The second is a palette of assessment tools used. This is because it depends on the activity which assessment tool is appropriate. For example, one activity may be better assessed by ‘direct observation’ and another by a more longitudinal methodology of multiple measurements or a case discussion. It is therefore important to use the right measurement tools.

Working with EPAs

Developing EPAs is still an art. There are a number of tips and roadmaps for this too (Ten Cate, 2015; Pool & Ten Cate 2018). The steps to take are: Identify EPAs, describe them, validate and develop assessment instruments.

And applying EPAs in practice means that, as an educational institution or medical university or hospital, you ensure that prospective professionals work a lot in practice with or without supervision. Learning in the workplace, in other words.

But in addition, it is also important that these learning activities are recorded in some way, so that you can see what the progress is or to link an ‘entrustment descision’ to it.

And so it is important to convert EPAs into a measurement toolkit that does justice to teaching practice. And then Scorion often comes into the picture. This is now used by most universities, colleges and a large number of hospitals to work with EPAs. Good registration and recording of progress and feedback and assessments is very important when working with EPAs. In many cases, this is done using an e-portfolio. But not every portfolio is suitable for this. Traditional document-oriented portfolios are not able to properly record EPAs in a programmatic way. This is because it is about capturing feedback and assessments in data points and thus being able to present them clearly to the student, as well as to supervisors.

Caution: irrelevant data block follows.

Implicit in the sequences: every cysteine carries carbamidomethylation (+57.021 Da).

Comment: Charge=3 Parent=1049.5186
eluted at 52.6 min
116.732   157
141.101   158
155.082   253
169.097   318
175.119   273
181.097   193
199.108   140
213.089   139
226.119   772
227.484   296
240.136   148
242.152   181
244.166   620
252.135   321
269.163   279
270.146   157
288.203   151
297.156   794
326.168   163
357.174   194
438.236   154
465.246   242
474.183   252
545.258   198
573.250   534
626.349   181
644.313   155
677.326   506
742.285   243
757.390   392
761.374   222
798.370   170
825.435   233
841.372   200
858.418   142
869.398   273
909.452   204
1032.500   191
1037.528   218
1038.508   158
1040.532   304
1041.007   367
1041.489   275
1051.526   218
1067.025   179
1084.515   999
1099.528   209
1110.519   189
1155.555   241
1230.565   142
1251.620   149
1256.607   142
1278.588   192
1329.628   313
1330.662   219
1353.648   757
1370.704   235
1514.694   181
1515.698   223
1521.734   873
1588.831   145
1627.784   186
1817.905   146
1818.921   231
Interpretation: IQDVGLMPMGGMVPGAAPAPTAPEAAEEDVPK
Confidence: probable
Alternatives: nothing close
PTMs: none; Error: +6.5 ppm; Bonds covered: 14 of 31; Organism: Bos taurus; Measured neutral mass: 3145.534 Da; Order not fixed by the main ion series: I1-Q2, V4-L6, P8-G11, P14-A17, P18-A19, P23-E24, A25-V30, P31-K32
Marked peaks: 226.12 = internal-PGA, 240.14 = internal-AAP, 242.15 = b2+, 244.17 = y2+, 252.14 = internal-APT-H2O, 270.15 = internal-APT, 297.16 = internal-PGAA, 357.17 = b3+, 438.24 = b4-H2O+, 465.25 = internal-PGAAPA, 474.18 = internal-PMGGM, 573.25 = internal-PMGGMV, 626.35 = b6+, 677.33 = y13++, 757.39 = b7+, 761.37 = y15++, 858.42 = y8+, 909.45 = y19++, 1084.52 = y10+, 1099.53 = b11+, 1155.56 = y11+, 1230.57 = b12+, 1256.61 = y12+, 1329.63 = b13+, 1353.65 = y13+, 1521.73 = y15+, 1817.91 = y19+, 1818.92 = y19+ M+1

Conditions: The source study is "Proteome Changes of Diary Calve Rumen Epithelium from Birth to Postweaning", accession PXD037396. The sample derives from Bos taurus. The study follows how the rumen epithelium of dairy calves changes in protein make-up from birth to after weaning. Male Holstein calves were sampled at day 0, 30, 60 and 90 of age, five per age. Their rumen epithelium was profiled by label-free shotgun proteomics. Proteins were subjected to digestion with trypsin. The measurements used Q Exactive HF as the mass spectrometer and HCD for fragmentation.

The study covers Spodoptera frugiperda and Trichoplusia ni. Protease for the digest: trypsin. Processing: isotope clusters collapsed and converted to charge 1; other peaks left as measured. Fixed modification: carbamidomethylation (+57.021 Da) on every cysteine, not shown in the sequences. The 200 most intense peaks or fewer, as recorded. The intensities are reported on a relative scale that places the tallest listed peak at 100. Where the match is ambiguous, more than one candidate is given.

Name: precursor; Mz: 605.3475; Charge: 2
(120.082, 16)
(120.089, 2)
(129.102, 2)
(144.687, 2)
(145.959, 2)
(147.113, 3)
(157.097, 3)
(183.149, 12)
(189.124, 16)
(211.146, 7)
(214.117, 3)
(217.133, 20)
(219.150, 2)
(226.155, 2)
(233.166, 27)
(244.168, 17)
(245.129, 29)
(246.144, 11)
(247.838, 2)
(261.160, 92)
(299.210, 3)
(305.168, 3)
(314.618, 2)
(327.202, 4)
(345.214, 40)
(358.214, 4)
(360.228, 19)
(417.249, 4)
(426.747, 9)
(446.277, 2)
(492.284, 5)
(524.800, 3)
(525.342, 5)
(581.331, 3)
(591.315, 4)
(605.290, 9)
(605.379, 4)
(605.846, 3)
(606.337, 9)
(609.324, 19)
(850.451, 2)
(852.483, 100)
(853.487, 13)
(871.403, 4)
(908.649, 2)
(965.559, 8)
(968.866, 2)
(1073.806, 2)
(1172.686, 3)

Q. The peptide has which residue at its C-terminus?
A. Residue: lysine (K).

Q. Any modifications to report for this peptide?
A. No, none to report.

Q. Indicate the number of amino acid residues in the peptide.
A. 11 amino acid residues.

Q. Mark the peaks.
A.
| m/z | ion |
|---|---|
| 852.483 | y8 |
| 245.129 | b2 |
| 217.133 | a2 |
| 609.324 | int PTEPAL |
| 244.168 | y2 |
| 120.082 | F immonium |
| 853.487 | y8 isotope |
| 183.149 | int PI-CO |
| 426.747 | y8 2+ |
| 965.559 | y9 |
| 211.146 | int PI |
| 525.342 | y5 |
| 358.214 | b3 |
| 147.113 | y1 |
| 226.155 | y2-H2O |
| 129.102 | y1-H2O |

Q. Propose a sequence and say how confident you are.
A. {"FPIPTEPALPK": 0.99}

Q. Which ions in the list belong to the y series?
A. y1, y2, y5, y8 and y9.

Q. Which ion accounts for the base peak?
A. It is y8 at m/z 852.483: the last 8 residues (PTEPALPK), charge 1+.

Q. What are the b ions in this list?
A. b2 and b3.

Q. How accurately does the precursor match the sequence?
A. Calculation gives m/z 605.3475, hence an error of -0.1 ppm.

And furthermore, the portfolio should not interfere too much with the learning process. It should fit seamlessly with the programme and give the student something to hold on to. Ultimately, this way, the data points and the data help both the programme and the student to become an ‘entrustable’ professional.

EPAs worldwide

We find that there is currently a lot of interest worldwide in working with EPAs. We are therefore active with the Scorion team in seven different countries and notice that the demand for EPA knowledge is growing rapidly. EPAs also provide a particularly good framework for a national standard for a number of countries.

If you would like to know more about how to properly record EPAs in practice and set up a digital toolkit, please feel free to contact us. We will be happy to help you!



Drs Roel Smabers, Scorion



Pool, Inge & Aantjes, Tineke & Kleijer, Wilma & ten Cate, Olle. (2018). Entrustable professional activities (EPA’s)- wat zijn dat en hoe ontwikkel je die?

ten Cate, Olle & Chen, Huiju & Hoff, Reinier & Peters, Harm & Bok, Harold. (2015). Curriculum development for the workplace using Entrustable Professional Activities (EPAs): AMEE Guide No. 99. Medical Teacher. 37. 1-20. 10.3109/0142159X.2015.1060308.